That’s the word that keeps coming back to me as I think about (Mankind) The Crafty Ape, the fifth album by prog-rock / post-rock collective Crippled Black Phoenix.
It’s a huge album; a bloody great big concept album in three parts. I couldn’t tell you what the concept is, though, because I’m too busy listening to the superb music that sprawls over its nearly ninety minute running time.
And, if you’re going to make a prog album, you may as well go the whole hog. The first forty-five minutes is awash with songs that could’ve been lifted from 1970s albums from the likes of Pink Floyd, Jethro Tull and Led Zeppelin. The second track, ‘The Heart of Every Country‘ is led by a huge clean lead guitar and a husky male voice, and feels like it could be one of Dave Gilmour’s songs from a mid-period Floyd album. It makes a clear opening statement of where this album is coming from. But not necessarily about where it is going to.
From there things get blusier, the guitars a bit dirtier, and a good layer of organ and classic synths come in, while the rhythm section holds things tight. Jethro Tull would’ve loved to sound as groovy as Crippled Black Phoenix do on ‘Get Down And Live With It,’ while ‘A Letter Concerning Dogheads’ unleashes a huge slab of stoned rock, an organ running counterpoint to the dirty guitars and languid vocals.
The vocals, in particular, are a delight. Joe Volk, on his last album with the collective, sings in a drawling baritone, a profoundly un-operatic voice, not at all what one may expect of an album so drenched in 70s rock. And often a husky and fey female voice joins in, Miriam Wolf’s also adding a higher but no-less-grounded tone, wrapping her vocal lines around Volk’s for something at times beguiling, at times frightening.
By the time the album’s reach its third act, however, the 70s prog begins to turn into something quite different. ‘A Suggestion (Not A Very Nice One)’ kicks off the second disc with a huge blues riff, claustrophobic and sensual, but as the song progresses there’s a sense that the album’s about to open up and take in some different scenery. And so it does, with the dust-and-dobro lashed instrumental of ‘(Dig, Bury, Deny)’ blowing through the album, like emerging into the cool air of a desert night.
‘Operation Mincemeat,’ my favourite song on the album, continues with the sense of open space. Big, reverb lashed guitar, keening slide and throbbing synths underlie a song that’s makes me think of Calexico more than any English progsters; big, vast, gorgeous, and more than a little sad. Again, the male and female voices wind around each other here in a way that brings far more emotional heft than more spectacular singing could ever do.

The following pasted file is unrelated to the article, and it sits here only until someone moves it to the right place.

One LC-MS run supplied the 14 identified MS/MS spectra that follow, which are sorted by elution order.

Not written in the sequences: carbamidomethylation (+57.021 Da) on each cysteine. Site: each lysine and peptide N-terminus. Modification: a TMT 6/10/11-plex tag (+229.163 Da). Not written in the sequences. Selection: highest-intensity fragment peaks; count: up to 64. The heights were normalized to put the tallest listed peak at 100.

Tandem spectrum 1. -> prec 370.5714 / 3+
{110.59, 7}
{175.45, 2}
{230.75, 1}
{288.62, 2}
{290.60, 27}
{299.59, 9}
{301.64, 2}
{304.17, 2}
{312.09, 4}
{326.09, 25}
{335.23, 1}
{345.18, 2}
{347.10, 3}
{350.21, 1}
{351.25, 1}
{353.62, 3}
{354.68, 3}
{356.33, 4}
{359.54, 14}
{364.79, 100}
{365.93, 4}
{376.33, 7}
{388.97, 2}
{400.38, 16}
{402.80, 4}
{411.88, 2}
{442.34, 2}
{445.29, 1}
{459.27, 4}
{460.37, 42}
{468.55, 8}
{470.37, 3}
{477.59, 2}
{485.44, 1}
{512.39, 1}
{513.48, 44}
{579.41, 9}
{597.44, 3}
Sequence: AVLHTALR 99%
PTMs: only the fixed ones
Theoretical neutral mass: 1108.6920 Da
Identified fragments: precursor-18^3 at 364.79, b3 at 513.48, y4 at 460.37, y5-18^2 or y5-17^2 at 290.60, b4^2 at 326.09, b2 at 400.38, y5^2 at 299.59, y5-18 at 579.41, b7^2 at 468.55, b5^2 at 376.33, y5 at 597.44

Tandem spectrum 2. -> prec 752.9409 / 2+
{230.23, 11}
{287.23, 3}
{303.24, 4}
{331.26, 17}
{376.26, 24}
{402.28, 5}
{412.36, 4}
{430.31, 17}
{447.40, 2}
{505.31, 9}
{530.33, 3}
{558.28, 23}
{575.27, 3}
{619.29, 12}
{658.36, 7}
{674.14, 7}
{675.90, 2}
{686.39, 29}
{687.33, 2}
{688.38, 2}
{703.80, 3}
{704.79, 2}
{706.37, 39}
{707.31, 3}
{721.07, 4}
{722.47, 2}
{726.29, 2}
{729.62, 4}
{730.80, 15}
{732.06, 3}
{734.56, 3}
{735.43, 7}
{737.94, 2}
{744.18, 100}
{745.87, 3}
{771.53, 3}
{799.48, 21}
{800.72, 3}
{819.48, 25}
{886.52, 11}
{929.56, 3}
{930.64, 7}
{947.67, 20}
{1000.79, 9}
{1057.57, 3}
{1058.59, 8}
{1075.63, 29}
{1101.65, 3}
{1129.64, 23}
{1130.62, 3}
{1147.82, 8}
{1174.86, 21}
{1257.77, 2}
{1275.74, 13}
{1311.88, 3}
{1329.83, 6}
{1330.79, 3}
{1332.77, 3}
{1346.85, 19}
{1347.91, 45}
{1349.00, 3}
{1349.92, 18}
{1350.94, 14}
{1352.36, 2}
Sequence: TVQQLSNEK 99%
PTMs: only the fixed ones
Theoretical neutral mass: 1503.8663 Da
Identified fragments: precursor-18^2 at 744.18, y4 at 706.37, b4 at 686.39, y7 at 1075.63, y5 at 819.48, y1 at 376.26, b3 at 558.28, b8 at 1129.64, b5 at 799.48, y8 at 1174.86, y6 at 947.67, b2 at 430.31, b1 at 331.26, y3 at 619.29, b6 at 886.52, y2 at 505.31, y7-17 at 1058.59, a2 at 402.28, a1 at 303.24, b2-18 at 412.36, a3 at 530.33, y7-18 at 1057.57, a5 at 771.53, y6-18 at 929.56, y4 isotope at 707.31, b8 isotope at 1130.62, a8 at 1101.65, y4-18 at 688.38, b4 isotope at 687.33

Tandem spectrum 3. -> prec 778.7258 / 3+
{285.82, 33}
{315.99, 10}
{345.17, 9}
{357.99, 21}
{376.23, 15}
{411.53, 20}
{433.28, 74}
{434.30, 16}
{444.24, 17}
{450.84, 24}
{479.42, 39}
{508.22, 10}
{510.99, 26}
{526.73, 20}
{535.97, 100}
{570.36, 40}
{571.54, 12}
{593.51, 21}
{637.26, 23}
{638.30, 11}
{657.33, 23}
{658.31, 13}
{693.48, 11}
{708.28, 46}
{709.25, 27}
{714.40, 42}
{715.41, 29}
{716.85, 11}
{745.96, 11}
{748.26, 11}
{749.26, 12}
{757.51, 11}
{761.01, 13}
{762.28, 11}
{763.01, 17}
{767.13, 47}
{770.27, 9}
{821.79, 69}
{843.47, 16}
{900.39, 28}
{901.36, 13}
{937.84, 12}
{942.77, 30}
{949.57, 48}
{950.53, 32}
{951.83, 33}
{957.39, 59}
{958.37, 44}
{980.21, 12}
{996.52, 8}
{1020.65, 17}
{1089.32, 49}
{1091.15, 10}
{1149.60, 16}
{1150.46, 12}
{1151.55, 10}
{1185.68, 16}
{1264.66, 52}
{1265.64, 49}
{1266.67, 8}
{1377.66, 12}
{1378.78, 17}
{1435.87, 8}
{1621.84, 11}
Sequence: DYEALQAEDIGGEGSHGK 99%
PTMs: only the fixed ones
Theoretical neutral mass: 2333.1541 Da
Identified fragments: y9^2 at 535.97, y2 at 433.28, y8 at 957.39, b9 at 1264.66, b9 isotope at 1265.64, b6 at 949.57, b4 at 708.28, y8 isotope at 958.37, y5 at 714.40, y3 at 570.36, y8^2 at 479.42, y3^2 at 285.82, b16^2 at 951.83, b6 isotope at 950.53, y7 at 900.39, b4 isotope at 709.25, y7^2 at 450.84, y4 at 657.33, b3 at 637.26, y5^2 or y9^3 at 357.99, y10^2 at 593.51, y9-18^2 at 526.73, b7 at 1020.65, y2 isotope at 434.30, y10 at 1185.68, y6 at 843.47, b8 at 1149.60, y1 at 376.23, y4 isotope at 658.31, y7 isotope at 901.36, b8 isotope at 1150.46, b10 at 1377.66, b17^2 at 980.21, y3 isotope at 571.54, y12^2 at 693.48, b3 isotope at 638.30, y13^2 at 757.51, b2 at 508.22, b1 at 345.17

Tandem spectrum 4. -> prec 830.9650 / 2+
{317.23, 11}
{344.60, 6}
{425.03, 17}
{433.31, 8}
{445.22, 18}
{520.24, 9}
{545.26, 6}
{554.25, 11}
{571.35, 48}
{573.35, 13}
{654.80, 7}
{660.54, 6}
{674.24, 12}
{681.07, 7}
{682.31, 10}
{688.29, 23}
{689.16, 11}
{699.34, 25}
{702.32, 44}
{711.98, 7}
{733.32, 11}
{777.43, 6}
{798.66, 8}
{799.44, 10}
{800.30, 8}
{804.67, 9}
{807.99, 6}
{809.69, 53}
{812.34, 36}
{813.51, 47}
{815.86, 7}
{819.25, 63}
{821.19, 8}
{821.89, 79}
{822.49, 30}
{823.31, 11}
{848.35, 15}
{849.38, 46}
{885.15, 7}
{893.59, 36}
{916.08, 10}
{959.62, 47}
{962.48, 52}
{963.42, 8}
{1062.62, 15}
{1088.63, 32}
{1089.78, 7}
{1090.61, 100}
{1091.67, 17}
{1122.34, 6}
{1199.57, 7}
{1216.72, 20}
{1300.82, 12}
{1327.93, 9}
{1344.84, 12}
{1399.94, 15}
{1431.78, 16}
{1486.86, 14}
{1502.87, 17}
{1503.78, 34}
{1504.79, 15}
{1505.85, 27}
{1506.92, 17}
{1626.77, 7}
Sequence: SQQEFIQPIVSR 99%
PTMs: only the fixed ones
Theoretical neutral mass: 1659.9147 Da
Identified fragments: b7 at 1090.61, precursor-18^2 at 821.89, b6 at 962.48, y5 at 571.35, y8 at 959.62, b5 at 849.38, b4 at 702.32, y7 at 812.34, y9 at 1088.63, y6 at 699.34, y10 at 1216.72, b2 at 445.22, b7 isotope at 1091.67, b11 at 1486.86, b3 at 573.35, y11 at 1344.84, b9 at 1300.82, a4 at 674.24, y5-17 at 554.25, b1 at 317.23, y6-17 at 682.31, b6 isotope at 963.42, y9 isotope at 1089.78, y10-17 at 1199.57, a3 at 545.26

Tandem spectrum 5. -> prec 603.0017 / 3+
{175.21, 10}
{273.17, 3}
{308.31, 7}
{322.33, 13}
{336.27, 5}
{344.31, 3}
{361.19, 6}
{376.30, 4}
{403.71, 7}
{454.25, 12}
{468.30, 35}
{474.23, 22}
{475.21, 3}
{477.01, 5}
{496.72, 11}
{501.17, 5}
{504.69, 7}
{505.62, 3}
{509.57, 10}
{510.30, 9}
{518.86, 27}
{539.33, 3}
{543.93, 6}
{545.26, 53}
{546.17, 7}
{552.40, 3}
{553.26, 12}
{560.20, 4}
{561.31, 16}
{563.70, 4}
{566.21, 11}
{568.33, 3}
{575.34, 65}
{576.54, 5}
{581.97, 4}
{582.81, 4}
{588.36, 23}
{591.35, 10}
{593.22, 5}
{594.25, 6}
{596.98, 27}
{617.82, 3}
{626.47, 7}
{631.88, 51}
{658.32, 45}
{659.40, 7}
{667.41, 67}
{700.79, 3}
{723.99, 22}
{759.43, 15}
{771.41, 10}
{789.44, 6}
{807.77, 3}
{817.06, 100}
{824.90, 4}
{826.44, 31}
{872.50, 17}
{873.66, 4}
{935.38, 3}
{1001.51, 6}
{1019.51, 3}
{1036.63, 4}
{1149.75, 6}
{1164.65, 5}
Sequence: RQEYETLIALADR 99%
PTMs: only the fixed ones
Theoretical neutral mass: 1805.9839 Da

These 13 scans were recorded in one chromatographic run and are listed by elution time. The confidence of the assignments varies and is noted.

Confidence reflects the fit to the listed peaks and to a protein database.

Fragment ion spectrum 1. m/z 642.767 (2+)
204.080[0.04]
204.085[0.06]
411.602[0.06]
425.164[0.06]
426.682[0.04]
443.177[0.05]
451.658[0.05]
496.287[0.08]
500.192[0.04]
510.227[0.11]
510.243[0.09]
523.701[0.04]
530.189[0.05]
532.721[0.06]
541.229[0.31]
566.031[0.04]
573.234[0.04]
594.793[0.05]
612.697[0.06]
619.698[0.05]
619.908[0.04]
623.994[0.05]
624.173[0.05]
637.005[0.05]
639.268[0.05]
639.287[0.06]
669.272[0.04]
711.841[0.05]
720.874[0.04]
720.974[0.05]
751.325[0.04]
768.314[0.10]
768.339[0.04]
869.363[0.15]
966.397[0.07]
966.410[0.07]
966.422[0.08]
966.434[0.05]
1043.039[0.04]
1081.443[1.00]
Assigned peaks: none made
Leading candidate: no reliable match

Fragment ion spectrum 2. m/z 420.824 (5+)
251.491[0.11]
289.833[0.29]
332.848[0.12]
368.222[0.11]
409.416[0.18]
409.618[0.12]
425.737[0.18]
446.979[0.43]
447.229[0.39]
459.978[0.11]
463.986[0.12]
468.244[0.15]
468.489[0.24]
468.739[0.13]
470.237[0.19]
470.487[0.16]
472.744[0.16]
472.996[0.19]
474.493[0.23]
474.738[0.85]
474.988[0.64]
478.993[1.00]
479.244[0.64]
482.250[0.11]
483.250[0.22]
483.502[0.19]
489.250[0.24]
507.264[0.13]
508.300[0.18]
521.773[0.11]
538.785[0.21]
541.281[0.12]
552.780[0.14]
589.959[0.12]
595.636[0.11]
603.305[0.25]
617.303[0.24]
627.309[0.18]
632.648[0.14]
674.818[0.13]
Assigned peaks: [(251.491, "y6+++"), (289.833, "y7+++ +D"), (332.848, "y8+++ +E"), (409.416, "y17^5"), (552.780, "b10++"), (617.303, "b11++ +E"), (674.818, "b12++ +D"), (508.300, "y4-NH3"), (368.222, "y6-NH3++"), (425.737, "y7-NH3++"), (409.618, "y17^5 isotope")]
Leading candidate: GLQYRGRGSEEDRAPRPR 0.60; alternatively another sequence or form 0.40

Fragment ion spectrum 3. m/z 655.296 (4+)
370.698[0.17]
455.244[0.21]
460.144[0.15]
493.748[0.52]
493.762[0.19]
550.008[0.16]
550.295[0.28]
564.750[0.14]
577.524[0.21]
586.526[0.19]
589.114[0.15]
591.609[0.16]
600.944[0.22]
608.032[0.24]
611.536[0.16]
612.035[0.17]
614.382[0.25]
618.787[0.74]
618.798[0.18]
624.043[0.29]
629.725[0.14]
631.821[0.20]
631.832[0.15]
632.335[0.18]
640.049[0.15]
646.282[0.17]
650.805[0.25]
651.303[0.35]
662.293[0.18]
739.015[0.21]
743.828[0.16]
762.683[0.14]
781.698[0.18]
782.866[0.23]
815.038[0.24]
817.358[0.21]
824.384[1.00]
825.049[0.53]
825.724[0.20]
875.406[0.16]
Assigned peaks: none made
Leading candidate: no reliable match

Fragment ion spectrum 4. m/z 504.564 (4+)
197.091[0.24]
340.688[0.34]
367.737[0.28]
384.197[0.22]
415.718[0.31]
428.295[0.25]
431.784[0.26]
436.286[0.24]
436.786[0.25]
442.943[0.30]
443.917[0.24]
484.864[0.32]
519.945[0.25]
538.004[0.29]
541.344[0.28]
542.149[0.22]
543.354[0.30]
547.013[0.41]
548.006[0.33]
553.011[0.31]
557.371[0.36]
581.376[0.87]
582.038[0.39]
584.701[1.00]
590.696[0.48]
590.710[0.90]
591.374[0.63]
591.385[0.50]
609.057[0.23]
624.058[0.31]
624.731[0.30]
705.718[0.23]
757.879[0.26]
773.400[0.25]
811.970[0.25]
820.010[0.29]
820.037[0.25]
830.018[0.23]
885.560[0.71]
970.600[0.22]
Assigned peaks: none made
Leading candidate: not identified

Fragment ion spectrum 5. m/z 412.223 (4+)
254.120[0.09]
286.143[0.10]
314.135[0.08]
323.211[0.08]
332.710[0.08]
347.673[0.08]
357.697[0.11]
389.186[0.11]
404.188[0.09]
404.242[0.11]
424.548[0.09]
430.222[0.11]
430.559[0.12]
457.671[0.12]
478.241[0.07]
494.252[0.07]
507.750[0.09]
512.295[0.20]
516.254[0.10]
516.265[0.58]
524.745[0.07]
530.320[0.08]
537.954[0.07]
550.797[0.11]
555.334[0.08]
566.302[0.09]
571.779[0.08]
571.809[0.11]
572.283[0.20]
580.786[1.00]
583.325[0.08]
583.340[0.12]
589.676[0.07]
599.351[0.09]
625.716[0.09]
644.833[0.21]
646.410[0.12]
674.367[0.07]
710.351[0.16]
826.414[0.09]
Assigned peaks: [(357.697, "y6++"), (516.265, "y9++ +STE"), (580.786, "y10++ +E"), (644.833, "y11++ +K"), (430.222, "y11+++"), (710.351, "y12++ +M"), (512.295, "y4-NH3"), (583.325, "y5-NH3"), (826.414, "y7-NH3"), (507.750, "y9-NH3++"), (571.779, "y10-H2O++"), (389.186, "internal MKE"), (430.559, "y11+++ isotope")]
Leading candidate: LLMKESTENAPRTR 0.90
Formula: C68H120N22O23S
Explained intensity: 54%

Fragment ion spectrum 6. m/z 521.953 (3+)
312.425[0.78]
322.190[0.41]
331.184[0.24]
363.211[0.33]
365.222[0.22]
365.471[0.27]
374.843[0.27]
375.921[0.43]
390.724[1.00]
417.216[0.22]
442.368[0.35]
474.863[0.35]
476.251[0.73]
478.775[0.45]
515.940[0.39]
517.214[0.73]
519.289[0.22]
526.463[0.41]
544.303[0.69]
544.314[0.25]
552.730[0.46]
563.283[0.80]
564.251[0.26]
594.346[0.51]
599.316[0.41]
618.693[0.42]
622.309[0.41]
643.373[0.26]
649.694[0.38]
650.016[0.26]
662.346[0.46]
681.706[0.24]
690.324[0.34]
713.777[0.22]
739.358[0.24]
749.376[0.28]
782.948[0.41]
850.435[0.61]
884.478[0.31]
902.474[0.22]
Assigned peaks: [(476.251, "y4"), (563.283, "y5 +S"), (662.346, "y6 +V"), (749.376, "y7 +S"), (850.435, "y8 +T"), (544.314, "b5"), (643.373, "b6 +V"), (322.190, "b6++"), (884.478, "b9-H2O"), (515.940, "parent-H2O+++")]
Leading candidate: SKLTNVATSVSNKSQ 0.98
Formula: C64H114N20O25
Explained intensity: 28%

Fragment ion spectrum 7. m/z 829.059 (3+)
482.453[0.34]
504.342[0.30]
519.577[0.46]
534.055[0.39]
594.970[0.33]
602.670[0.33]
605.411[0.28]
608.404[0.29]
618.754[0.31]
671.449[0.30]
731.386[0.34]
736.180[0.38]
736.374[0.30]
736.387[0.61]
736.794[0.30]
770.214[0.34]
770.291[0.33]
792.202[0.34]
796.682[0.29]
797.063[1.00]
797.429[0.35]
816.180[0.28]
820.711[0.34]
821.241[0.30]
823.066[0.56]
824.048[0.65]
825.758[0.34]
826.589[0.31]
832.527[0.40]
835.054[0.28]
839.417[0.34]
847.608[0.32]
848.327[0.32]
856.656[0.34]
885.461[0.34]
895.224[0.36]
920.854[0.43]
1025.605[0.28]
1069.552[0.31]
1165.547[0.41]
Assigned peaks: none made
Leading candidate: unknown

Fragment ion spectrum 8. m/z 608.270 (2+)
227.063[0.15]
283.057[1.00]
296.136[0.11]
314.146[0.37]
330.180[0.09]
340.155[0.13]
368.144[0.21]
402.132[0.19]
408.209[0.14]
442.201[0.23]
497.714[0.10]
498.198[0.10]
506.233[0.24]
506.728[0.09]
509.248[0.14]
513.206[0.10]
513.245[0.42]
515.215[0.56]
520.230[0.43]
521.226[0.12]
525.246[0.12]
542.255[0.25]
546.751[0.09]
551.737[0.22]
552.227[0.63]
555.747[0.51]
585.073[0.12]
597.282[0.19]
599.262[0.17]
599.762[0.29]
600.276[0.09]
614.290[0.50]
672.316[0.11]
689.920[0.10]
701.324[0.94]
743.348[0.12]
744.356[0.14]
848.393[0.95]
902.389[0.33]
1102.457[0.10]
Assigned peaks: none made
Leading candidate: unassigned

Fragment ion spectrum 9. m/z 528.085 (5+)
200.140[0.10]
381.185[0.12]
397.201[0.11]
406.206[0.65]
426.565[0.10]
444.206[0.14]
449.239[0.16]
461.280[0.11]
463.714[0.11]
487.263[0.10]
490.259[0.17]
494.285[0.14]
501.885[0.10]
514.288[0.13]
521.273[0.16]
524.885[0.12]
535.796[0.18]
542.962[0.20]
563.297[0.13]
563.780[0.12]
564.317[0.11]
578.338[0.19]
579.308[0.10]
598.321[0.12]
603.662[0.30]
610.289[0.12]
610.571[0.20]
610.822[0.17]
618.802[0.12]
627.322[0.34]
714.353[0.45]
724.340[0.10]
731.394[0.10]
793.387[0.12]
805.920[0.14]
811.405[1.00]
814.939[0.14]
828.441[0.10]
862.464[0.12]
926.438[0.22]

And the album ends with a fifteen minute post-rock epic, a track with one of the best song titles ever – ‘Faced With Complete Failure, Utter Defiance Is The Only Response.’ An instrumental that builds and builds before crashing towards an end as a robotic voice drones “use your anger to creatively destroy your oppressors,” over and over. And that’s probably the concept of the album, but that’s a moot point, because the sheer magnificence of the closing half hour is all I’m thinking about by then.
If this was simply a prog-rock revivalist album playing versions of 70s favourites I probably wouldn’t have given the album too much thought. But the last disc, the last movement, is something quite other, something quite profound. Thirty five minutes of huge, sweeping, majestic music, swamped with almost an overload of emotions, both sad and triumphant.
Crippled Black Phoenix have been tagged with a ridiculous nickname, “balladeers of the end times.” However, the third act of (Mankind) The Crafty Ape suits that name perfectly. Post-apocalyptic balladeers.
Beer match: I reckon you’d want a nice brown ale for the first disc, to go with the 70s vibe. Try 8 Wired’s ‘Rewired’ for a brilliant local example of that style. But for the last disc, with its vast, scenic openness, go for an IPA. Green Flash’s West Coast IPA would be perfect, bright and fresh and as stimulating as the music.